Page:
Sinykin discusses the rise of nonprofits in US publishing as alternative to the conglomerates, focusing on the work of Jim Sitter and on Graywolf and Coffee House presses. (For clarity, Graywolf and Coffee House are not small presses, though they started out that way: they are now independent houses with paid full-time staff members; small presses run largely through volunteer labor, sometimes part-time or piecemeal paid work.) This binary of nonprofit versus conglomerate can be a useful lens, but it also leaves out much of publishing and how it actually works, the pathways through which writing flows and literature develops. Sinykin argues that, starting around the 1990s, nonprofits distinguished themselves from conglomerate publishing through “two keywords”: “literary and diverse,” with multiculturalism the newly relevant value that nonprofits offered their funders. He lays out the bind that writers of color face in an industry where both corporate and nonprofit publishing are white-dominated, where (as Barbara Smith expressed so efficiently) decision-making and access to readership have long been dominated by white, middle-/upper-middle-class norms and demands, in a workforce trained at a handful of “elite” East Coast schools (I attended one myself; I too am a white middle-class woman working in publishing). He presents as examples the novelists Karen Tei Yamashita and Percival Everett—published primarily by the nonprofits Coffee House and Graywolf, respectively—whose writing forcefully critiques the hypocrisies and exclusions of liberal multiculturalism, yet whose books, he argues, also serve as a “prized commodity for [the] niche markets” of their own nonprofit presses, which gain funding through their fulfillment of a liberal multicultural mission.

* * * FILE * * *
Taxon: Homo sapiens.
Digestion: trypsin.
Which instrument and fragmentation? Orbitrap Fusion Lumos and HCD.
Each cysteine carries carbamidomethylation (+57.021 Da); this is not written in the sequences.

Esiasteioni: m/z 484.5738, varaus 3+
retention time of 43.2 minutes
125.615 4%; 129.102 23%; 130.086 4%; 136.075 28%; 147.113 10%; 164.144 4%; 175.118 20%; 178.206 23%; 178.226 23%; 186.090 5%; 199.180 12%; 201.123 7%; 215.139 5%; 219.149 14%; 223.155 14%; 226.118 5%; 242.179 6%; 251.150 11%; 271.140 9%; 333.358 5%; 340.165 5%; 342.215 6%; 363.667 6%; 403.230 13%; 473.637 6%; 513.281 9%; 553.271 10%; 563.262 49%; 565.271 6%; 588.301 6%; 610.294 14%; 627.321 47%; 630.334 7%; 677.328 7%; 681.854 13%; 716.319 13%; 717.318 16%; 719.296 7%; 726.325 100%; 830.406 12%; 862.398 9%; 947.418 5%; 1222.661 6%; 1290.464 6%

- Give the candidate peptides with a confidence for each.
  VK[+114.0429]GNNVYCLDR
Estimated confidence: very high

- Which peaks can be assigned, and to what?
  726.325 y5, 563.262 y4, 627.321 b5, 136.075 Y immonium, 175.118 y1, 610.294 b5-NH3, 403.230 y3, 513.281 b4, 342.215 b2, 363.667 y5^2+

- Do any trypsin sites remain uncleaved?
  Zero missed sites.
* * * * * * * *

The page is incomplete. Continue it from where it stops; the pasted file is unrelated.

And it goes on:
Sinykin is astute about the problems of this discursive trap, yet I think his writing simplifies how it plays out for the actual writers and their writing. He introduces these writers’ work by noting that, because of the ways they “resisted serving as examples of [their nonprofit publishers’] mission,” the fulfillment of that mission was “not always as the presses intended.” But, later in the discussion, it seems as though the writers and their work may be compromised by that mission, rather than undermining it from within or exploding it outward through their access to a wider readership. Of Yamashita’s 1997 novel Tropic of Orange, for example, he writes: “She indicts Coffee House’s embrace of liberal multiculturalism at the same time that she knowingly acknowledges that her novel will advance that cause.” In a moment that frankly annoyed me, he says of Everett, who has praised Graywolf publicly for supporting his work, that “Ironically, Everett […] fails to recognize that Graywolf and its fellow nonprofits operate according to a parallel racial logic as the conglomerates, one the image of the other in a funhouse mirror.” I do not find it useful to ding writers for appreciating the small group of people who, within a flawed system, have helped to make their work possible. Sinykin’s take here seems depressingly condemnatory, as if the publication of these writers’ books by nonprofit presses beholden to funders might be a sellout so complete that their art would no longer function and would be drained of its critical power—a situation that could then only be observed ironically.